Trial begins for man accused of assaulting, robbing store clerk

By John Hamilton -

WILMINGTON — Jury trials have started again at Clinton County Common Pleas Court.

On Wednesday, Jason Reeder, 42, appeared before Judge John “Tim” Rudduck facing charges of alleged felony 2 robbery, telecommunications fraud, aggravated drug possession, heroin possession, and fentanyl possession. The latter four are felony 5 charges.

Katie Wilkin, representing the Clinton County Prosecutor’s Office, asked the jury to “pay attention to the little details.”

Wilkin asked the jury to pay attention to the security footage of the incident — in particular to the clothing, which she said was located in Reeder’s apartment — and to the security footage of when Reeder attempted to cash in lottery tickets.

The charges stem from an aggravated robbery in December at the Hidden Carryout on West Main Street.

Police responded to the business around 9 p.m. on a Monday in reference to a panic alarm. According to the Wilmington Police Department, Reeder allegedly entered the business, assaulted the cashier — 63-year-old Carl Butts — by striking him the head several times and knocking him unconscious, and that Reeder took money and lottery tickets.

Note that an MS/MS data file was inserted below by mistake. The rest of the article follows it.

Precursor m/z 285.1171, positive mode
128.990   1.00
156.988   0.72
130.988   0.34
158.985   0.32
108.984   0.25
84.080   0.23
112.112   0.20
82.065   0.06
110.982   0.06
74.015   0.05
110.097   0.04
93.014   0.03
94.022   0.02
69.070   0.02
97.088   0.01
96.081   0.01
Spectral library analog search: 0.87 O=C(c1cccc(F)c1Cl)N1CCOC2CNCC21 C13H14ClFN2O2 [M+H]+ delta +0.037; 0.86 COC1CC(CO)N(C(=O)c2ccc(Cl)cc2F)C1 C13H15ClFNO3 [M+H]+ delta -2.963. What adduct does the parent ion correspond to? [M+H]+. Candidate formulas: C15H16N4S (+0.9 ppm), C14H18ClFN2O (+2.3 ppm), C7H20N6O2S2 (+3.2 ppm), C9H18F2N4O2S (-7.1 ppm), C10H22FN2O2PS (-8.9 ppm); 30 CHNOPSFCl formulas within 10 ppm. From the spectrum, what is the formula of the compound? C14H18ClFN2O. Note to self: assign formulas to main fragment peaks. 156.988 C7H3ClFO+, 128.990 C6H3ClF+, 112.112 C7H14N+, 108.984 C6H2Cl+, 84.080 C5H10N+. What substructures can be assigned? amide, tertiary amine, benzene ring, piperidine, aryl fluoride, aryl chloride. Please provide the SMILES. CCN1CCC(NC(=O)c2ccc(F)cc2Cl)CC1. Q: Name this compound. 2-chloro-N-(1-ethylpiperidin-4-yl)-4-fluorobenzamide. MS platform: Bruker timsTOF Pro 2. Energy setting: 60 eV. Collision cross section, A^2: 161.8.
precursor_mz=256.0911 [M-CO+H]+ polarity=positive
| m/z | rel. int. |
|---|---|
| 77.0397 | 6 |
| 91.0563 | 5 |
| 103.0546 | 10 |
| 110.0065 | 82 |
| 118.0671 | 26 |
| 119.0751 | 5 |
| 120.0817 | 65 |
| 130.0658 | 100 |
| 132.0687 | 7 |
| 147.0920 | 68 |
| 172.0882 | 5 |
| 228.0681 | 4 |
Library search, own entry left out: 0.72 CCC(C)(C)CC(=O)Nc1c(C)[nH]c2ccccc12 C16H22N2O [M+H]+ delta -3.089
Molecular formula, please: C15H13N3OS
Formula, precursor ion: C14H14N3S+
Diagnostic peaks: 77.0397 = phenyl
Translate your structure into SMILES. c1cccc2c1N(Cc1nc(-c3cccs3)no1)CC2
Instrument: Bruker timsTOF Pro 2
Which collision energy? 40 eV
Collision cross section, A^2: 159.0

Reeder attempted to cash winning lottery tickets at different Wilmington locations, according to police.

Reeder was arrested a few days later when a warrant was served by the Wilmington Police-Clinton County Sheriff’s Joint SWAT team. Authorities clothing linked to the robbery. Drugs were also located during the arrest, hey said.

Assistant Public Defender Alycia Bemmes told jury members the day of the incident was Reeder’s “lucky/unlucky day.” Bemmes told them that Reeder was an “avid” player of the lottery and that he discovered the tickets “folded up in the trash.”

Bemmes also argued that none of the witnesses would be able to identify Reeder as the robber due to the robber’s face being covered.

As for the drugs, Bemmes told them it was a shared apartment with visitors coming frequently. She said there’s reason to believe the drugs belonged to someone else.

By John Hamilton